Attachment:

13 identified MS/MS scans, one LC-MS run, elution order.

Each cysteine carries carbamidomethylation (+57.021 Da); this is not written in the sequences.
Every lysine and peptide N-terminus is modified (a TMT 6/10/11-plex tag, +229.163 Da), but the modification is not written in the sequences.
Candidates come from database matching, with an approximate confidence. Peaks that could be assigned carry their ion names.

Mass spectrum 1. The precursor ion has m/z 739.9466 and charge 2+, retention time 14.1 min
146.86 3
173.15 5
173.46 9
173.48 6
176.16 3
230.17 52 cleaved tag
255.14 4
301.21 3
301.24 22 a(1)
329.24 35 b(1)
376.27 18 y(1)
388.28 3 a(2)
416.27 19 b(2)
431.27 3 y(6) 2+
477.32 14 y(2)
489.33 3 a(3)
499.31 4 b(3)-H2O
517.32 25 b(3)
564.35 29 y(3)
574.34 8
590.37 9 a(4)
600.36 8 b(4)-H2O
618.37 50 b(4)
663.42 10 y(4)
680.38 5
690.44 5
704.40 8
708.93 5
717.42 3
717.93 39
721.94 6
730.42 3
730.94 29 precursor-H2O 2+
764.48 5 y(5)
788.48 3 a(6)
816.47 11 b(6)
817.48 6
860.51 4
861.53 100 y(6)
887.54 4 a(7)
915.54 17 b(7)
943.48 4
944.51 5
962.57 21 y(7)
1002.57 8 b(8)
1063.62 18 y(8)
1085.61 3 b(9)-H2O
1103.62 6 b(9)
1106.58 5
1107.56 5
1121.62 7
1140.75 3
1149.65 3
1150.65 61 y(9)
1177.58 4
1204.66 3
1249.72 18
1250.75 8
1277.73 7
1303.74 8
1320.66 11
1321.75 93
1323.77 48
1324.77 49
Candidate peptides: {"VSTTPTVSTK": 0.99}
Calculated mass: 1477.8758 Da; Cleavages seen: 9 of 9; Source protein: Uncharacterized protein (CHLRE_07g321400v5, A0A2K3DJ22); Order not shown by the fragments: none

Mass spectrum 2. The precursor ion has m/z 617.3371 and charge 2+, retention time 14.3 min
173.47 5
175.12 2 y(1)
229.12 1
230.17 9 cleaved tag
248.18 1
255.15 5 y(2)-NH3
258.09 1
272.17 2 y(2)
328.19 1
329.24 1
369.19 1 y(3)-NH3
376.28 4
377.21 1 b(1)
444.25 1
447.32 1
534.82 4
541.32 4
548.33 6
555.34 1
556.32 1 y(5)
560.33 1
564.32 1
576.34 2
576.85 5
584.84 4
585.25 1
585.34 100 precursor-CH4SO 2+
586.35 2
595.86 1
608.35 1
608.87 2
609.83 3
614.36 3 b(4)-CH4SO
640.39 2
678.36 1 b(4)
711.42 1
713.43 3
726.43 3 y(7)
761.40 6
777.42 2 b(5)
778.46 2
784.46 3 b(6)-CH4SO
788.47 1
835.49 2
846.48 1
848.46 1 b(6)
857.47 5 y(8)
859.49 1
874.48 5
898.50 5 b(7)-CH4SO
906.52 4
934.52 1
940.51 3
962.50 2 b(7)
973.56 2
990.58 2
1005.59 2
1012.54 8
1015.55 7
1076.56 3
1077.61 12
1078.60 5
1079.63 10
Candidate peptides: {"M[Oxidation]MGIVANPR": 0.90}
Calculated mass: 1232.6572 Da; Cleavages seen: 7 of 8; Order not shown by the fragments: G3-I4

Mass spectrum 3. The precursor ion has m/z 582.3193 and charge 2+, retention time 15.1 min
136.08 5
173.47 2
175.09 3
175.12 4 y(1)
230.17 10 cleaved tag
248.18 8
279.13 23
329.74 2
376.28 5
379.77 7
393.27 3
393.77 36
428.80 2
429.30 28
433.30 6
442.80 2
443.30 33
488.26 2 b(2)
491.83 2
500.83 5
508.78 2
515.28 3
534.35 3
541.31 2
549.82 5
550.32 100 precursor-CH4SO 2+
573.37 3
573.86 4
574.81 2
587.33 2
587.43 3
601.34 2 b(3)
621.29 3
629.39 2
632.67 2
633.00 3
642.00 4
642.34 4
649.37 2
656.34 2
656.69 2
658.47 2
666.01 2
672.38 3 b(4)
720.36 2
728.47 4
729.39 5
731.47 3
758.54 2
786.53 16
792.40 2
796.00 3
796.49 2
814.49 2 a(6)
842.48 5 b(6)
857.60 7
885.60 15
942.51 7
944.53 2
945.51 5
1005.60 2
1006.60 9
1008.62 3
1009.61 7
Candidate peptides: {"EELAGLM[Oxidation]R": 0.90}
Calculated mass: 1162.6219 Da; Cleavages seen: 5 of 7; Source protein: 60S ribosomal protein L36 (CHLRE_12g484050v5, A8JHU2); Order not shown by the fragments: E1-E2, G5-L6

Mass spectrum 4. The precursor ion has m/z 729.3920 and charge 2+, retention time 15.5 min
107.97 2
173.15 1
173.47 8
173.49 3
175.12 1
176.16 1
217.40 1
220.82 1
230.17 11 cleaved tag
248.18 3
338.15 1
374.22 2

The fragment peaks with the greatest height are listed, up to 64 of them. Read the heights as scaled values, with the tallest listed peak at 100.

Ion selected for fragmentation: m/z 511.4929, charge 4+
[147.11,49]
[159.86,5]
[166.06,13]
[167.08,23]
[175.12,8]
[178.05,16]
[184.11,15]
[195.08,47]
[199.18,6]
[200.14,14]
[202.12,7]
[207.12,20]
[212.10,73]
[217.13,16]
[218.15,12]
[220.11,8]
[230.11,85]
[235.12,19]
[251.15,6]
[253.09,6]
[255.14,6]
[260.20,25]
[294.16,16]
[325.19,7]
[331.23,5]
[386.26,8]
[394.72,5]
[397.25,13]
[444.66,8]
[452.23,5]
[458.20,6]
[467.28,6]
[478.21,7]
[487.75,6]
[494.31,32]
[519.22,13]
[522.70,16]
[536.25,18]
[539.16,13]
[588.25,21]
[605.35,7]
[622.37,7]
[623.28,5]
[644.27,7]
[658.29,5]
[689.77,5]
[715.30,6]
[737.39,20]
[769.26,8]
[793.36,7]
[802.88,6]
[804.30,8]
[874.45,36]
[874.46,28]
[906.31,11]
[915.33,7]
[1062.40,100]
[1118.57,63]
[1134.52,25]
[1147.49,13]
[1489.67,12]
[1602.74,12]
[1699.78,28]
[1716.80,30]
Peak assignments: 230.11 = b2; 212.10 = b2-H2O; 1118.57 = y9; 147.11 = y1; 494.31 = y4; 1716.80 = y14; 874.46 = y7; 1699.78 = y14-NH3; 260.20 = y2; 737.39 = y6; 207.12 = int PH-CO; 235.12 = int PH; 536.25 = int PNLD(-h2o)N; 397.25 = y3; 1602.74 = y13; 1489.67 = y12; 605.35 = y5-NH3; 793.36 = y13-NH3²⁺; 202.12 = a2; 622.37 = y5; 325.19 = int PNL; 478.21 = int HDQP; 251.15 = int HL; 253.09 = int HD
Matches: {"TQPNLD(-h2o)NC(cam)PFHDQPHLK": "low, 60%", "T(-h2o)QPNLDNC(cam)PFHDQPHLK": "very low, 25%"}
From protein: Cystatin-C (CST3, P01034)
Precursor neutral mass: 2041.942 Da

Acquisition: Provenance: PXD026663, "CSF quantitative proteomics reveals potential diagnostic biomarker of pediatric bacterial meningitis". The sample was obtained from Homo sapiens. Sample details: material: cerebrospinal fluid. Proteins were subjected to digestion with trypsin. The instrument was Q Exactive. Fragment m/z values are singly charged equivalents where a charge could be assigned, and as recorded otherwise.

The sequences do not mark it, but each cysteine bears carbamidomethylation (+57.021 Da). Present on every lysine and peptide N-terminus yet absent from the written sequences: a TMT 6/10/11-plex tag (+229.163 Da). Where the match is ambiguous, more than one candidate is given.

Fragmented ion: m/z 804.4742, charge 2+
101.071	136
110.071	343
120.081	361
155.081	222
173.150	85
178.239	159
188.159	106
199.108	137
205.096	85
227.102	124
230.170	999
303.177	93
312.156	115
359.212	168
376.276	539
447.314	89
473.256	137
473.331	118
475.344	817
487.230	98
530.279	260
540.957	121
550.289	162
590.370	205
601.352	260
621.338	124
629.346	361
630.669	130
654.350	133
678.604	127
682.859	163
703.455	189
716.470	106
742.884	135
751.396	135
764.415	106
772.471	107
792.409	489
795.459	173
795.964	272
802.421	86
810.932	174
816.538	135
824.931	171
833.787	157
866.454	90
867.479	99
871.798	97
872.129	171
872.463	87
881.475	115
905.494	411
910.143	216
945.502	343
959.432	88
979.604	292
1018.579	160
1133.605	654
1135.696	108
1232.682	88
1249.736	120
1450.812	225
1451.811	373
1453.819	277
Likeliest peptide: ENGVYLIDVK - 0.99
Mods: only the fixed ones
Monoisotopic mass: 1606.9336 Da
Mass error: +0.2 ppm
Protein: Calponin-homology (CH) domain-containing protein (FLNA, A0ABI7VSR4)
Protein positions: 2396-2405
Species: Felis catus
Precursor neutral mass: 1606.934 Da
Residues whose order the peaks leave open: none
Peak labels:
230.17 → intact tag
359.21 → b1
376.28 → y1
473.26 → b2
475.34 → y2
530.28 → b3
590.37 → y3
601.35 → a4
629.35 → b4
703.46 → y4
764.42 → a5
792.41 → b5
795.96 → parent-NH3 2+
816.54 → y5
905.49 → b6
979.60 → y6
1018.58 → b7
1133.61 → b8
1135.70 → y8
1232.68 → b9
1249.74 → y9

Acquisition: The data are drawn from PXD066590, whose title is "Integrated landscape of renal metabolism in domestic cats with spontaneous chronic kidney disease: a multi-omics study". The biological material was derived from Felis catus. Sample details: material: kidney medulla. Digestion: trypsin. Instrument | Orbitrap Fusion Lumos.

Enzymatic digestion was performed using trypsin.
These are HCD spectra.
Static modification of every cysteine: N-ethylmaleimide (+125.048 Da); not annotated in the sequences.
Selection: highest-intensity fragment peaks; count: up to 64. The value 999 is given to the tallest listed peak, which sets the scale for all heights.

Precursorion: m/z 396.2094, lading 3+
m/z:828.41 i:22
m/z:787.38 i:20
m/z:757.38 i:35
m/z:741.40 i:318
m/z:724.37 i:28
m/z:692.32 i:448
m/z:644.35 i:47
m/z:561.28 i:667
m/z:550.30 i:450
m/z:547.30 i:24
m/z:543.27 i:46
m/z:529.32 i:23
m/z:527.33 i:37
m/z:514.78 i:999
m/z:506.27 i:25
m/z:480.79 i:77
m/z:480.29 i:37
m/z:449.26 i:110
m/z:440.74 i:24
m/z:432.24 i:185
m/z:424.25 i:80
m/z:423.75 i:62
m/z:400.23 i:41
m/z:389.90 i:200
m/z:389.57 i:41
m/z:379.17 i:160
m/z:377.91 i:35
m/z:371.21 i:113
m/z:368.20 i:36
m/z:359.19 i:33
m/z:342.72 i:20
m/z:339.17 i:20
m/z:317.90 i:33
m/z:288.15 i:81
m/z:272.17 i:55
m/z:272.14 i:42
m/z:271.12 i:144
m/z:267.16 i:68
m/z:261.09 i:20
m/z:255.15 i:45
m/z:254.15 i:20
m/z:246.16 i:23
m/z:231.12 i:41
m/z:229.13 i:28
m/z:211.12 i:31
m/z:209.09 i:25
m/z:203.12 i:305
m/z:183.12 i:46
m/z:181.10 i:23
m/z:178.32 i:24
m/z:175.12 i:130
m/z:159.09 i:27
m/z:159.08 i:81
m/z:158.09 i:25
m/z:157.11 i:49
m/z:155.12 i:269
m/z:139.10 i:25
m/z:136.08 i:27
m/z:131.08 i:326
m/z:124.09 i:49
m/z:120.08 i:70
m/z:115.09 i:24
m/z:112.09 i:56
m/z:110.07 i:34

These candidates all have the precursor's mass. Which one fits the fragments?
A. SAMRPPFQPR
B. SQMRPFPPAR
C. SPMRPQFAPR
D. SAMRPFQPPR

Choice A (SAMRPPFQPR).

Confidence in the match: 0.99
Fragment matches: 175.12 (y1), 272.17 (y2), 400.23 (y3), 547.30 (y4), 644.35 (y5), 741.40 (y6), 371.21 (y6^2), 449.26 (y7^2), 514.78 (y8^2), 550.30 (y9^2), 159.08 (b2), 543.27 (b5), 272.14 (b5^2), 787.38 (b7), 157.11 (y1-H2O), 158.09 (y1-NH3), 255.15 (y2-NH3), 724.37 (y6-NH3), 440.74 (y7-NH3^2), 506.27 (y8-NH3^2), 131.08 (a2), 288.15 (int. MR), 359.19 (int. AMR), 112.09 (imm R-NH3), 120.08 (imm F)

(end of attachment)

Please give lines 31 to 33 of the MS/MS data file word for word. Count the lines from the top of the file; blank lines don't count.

690.44 5
704.40 8
708.93 5